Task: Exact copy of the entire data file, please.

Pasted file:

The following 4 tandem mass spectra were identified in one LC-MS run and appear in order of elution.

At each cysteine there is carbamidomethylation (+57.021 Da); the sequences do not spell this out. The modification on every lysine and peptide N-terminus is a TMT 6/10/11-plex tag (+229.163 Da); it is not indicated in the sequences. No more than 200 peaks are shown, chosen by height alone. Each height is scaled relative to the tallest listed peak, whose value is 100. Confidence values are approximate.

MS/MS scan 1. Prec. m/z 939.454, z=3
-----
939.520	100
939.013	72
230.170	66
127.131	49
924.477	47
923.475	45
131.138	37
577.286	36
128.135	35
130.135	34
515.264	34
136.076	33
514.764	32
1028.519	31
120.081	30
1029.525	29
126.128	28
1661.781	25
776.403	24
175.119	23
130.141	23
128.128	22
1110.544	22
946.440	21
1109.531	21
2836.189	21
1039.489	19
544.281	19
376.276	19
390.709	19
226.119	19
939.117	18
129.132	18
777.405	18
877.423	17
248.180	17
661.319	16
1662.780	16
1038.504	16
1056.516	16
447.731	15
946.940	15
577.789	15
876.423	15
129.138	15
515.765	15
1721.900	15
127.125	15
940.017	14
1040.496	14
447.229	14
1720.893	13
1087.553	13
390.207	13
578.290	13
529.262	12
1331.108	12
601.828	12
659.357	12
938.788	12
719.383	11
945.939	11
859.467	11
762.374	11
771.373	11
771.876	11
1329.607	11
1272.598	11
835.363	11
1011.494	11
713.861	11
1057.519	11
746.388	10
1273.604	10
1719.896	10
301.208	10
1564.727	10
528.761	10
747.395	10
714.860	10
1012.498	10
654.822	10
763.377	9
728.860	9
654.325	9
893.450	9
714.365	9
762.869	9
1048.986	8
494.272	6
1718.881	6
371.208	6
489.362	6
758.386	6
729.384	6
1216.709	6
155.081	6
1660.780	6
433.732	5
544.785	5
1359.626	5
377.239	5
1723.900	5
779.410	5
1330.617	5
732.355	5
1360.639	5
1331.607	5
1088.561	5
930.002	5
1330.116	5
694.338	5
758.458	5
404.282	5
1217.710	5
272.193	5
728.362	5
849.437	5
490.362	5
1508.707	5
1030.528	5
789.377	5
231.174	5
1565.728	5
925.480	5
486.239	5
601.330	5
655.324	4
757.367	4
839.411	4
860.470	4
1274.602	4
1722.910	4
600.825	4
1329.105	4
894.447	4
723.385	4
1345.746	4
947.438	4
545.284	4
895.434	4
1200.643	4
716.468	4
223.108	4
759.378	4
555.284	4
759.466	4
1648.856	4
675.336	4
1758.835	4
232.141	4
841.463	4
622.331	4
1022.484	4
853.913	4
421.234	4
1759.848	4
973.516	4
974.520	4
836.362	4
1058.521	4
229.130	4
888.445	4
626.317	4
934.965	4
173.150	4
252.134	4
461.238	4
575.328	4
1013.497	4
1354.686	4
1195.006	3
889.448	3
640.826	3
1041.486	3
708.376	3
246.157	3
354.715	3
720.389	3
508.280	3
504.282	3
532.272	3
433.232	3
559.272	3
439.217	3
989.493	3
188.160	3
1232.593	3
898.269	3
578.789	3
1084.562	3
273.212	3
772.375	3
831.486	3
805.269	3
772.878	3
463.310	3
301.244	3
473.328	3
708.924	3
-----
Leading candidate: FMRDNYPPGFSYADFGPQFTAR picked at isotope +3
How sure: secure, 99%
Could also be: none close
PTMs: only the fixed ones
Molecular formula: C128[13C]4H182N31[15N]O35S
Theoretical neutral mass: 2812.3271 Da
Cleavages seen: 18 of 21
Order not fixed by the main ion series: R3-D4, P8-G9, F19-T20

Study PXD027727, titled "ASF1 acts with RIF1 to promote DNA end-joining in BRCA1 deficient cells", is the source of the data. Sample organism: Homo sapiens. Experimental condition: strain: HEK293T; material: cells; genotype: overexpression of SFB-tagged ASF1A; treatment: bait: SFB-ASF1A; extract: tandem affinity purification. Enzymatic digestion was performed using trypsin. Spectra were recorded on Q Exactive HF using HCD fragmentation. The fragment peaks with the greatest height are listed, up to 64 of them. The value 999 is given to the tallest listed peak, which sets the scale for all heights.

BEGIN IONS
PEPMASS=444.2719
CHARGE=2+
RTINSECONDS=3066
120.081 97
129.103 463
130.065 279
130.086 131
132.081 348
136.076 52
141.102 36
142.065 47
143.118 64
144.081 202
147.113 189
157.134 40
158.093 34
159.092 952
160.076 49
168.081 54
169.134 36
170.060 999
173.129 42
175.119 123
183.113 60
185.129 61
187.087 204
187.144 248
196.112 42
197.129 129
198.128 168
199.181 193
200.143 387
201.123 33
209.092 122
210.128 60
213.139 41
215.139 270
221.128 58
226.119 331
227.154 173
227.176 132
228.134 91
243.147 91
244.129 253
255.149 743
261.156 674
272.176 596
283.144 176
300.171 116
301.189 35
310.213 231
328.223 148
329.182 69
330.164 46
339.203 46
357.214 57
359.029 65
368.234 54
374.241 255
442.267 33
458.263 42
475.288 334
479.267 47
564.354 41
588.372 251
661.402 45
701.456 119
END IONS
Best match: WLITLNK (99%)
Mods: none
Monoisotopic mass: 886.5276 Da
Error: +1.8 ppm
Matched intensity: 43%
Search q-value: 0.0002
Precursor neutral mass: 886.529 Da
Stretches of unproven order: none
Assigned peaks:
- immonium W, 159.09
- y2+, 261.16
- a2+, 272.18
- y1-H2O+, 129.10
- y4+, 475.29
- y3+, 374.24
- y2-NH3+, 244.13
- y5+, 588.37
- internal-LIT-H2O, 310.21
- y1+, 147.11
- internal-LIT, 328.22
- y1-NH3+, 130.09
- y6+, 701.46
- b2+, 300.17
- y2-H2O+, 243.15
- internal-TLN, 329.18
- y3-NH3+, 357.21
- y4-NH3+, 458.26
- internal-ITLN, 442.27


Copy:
The following 4 tandem mass spectra were identified in one LC-MS run and appear in order of elution.

At each cysteine there is carbamidomethylation (+57.021 Da); the sequences do not spell this out. The modification on every lysine and peptide N-terminus is a TMT 6/10/11-plex tag (+229.163 Da); it is not indicated in the sequences. No more than 200 peaks are shown, chosen by height alone. Each height is scaled relative to the tallest listed peak, whose value is 100. Confidence values are approximate.

MS/MS scan 1. Prec. m/z 939.454, z=3
-----
939.520	100
939.013	72
230.170	66
127.131	49
924.477	47
923.475	45
131.138	37
577.286	36
128.135	35
130.135	34
515.264	34
136.076	33
514.764	32
1028.519	31
120.081	30
1029.525	29
126.128	28
1661.781	25
776.403	24
175.119	23
130.141	23
128.128	22
1110.544	22
946.440	21
1109.531	21
2836.189	21
1039.489	19
544.281	19
376.276	19
390.709	19
226.119	19
939.117	18
129.132	18
777.405	18
877.423	17
248.180	17
661.319	16
1662.780	16
1038.504	16
1056.516	16
447.731	15
946.940	15
577.789	15
876.423	15
129.138	15
515.765	15
1721.900	15
127.125	15
940.017	14
1040.496	14
447.229	14
1720.893	13
1087.553	13
390.207	13
578.290	13
529.262	12
1331.108	12
601.828	12
659.357	12
938.788	12
719.383	11
945.939	11
859.467	11
762.374	11
771.373	11
771.876	11
1329.607	11
1272.598	11
835.363	11
1011.494	11
713.861	11
1057.519	11
746.388	10
1273.604	10
1719.896	10
301.208	10
1564.727	10
528.761	10
747.395	10
714.860	10
1012.498	10
654.822	10
763.377	9
728.860	9
654.325	9
893.450	9
714.365	9
762.869	9
1048.986	8
494.272	6
1718.881	6
371.208	6
489.362	6
758.386	6
729.384	6
1216.709	6
155.081	6
1660.780	6
433.732	5
544.785	5
1359.626	5
377.239	5
1723.900	5
779.410	5
1330.617	5
732.355	5
1360.639	5
1331.607	5
1088.561	5
930.002	5
1330.116	5
694.338	5
758.458	5
404.282	5
1217.710	5
272.193	5
728.362	5
849.437	5
490.362	5
1508.707	5
1030.528	5
789.377	5
231.174	5
1565.728	5
925.480	5
486.239	5
601.330	5
655.324	4
757.367	4
839.411	4
860.470	4
1274.602	4
1722.910	4
600.825	4
1329.105	4
894.447	4
723.385	4
1345.746	4
947.438	4
545.284	4
895.434	4
1200.643	4
716.468	4
223.108	4
759.378	4
555.284	4
759.466	4
1648.856	4
675.336	4
1758.835	4
232.141	4
841.463	4
622.331	4
1022.484	4
853.913	4
421.234	4
1759.848	4
973.516	4
974.520	4
836.362	4
1058.521	4
229.130	4
888.445	4
626.317	4
934.965	4
173.150	4
252.134	4
461.238	4
575.328	4
1013.497	4
1354.686	4
1195.006	3
889.448	3
640.826	3
1041.486	3
708.376	3
246.157	3
354.715	3
720.389	3
508.280	3
504.282	3
532.272	3
433.232	3
559.272	3
439.217	3
989.493	3
188.160	3
1232.593	3
898.269	3
578.789	3
1084.562	3
273.212	3
772.375	3
831.486	3
805.269	3
772.878	3
463.310	3
301.244	3
473.328	3
708.924	3
-----
Leading candidate: FMRDNYPPGFSYADFGPQFTAR picked at isotope +3
How sure: secure, 99%
Could also be: none close
PTMs: only the fixed ones
Molecular formula: C128[13C]4H182N31[15N]O35S
Theoretical neutral mass: 2812.3271 Da
Cleavages seen: 18 of 21
Order not fixed by the main ion series: R3-D4, P8-G9, F19-T20

Study PXD027727, titled "ASF1 acts with RIF1 to promote DNA end-joining in BRCA1 deficient cells", is the source of the data. Sample organism: Homo sapiens. Experimental condition: strain: HEK293T; material: cells; genotype: overexpression of SFB-tagged ASF1A; treatment: bait: SFB-ASF1A; extract: tandem affinity purification. Enzymatic digestion was performed using trypsin. Spectra were recorded on Q Exactive HF using HCD fragmentation. The fragment peaks with the greatest height are listed, up to 64 of them. The value 999 is given to the tallest listed peak, which sets the scale for all heights.

BEGIN IONS
PEPMASS=444.2719
CHARGE=2+
RTINSECONDS=3066
120.081 97
129.103 463
130.065 279
130.086 131
132.081 348
136.076 52
141.102 36
142.065 47
143.118 64
144.081 202
147.113 189
157.134 40
158.093 34
159.092 952
160.076 49
168.081 54
169.134 36
170.060 999
173.129 42
175.119 123
183.113 60
185.129 61
187.087 204
187.144 248
196.112 42
197.129 129
198.128 168
199.181 193
200.143 387
201.123 33
209.092 122
210.128 60
213.139 41
215.139 270
221.128 58
226.119 331
227.154 173
227.176 132
228.134 91
243.147 91
244.129 253
255.149 743
261.156 674
272.176 596
283.144 176
300.171 116
301.189 35
310.213 231
328.223 148
329.182 69
330.164 46
339.203 46
357.214 57
359.029 65
368.234 54
374.241 255
442.267 33
458.263 42
475.288 334
479.267 47
564.354 41
588.372 251
661.402 45
701.456 119
END IONS
Best match: WLITLNK (99%)
Mods: none
Monoisotopic mass: 886.5276 Da
Error: +1.8 ppm
Matched intensity: 43%
Search q-value: 0.0002
Precursor neutral mass: 886.529 Da
Stretches of unproven order: none
Assigned peaks:
- immonium W, 159.09
- y2+, 261.16
- a2+, 272.18
- y1-H2O+, 129.10
- y4+, 475.29
- y3+, 374.24
- y2-NH3+, 244.13
- y5+, 588.37
- internal-LIT-H2O, 310.21
- y1+, 147.11
- internal-LIT, 328.22
- y1-NH3+, 130.09
- y6+, 701.46
- b2+, 300.17
- y2-H2O+, 243.15
- internal-TLN, 329.18
- y3-NH3+, 357.21
- y4-NH3+, 458.26
- internal-ITLN, 442.27